Clinico-etiological profile of neonates with jaundice in a tertiary care hospital of Northernmost India


  • Bashir U. Zaman Department of Pediatrics, Government Medical College Srinagar, Jammu and Kashmir, India
  • Parvez Ahmed Lone Department of Pediatrics, Government Medical College Srinagar, Jammu and Kashmir, India
  • Irtika Department of Obstetrics and Gynecology, Government Medical College Srinagar, Jammu and Kashmir, India
  • Naseer Yousuf Mir Department of Pediatrics, Government Medical College, Handwara, Jammu and Kashmir, India



ABO incompatibility, Neonatal hyperbilirubinemia, Physiological jaundice, Rh incompatibility


Background: Neonatal jaundice is the most common problem in the first week of life leading to delayed hospital discharges and readmissions. Recognizing early neonatal hyperbilirubinemia plays a pivotal role in preventing serious complications. The aim of this study was to study the clinical profile and etiological factors leading to neonatal jaundice.

Methods: This prospective observational study was conducted in the neonatal intensive care unit (NICU), department of pediatrics, government medical college, Srinagar, Jammu and Kashmir, India over a period of 6 months (August 2023 to January 2024). A total of 400 cases were enrolled for the study. Data collection was done by history taking, clinical examination and relevant laboratory investigations.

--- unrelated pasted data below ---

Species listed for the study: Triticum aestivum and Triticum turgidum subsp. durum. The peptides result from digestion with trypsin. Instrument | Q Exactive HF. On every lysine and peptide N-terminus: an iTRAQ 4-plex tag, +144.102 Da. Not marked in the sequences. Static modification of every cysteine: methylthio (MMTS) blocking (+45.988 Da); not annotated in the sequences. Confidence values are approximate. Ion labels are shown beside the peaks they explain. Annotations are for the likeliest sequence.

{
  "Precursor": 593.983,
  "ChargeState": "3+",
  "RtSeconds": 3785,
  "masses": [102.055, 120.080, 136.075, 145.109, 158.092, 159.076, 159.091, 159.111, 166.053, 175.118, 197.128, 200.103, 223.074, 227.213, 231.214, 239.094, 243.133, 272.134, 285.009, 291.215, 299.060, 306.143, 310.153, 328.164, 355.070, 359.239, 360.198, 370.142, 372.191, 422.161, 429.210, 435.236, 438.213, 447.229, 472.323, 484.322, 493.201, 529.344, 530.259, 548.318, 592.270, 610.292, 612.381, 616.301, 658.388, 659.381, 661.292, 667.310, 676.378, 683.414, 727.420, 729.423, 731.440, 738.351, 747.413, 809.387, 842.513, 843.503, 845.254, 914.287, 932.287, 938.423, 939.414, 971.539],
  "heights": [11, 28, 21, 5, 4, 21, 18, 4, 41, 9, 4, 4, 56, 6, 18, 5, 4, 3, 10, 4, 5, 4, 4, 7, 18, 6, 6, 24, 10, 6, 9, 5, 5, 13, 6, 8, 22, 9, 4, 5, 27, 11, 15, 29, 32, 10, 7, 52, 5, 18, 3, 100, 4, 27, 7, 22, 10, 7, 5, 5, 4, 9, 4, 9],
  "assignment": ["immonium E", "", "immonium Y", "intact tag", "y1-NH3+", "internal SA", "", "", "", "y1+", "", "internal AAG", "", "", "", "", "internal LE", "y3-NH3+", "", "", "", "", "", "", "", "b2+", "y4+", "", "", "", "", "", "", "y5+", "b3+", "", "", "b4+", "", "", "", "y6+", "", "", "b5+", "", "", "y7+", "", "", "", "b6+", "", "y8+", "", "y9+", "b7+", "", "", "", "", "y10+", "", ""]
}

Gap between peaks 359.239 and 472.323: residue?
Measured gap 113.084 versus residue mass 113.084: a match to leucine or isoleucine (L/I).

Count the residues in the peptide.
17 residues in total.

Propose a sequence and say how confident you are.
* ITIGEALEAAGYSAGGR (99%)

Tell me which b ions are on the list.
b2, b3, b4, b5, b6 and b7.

Results: In this study, out of 400 jaundiced neonates, 236 (59%) were males and 164 (41%) were females, 342 (85.5%) were born at term and remaining 58 (14.5%) were preterm babies. Among 400 neonates studied, majority (80%) had birth weight ≥2500 gm. Only 80 (20%) had birth weight less than 2500 gm. Physiological jaundice was seen in 162 (40.5%) of the total cases. This was followed by ABO incompatibility (20%), Rh incompatibility (16.5%), sepsis (8%), idiopathic (5%), prematurity (4%), cephalhematoma (4%) and breastfeeding jaundice (2%).

Conclusions: This study concludes that physiological jaundice is the most common cause of neonatal jaundice in our hospital. This was followed by ABO incompatibility, Rh incompatibility and sepsis. This highlights the importance of appropriate monitoring of neonates with these underlying risk factors.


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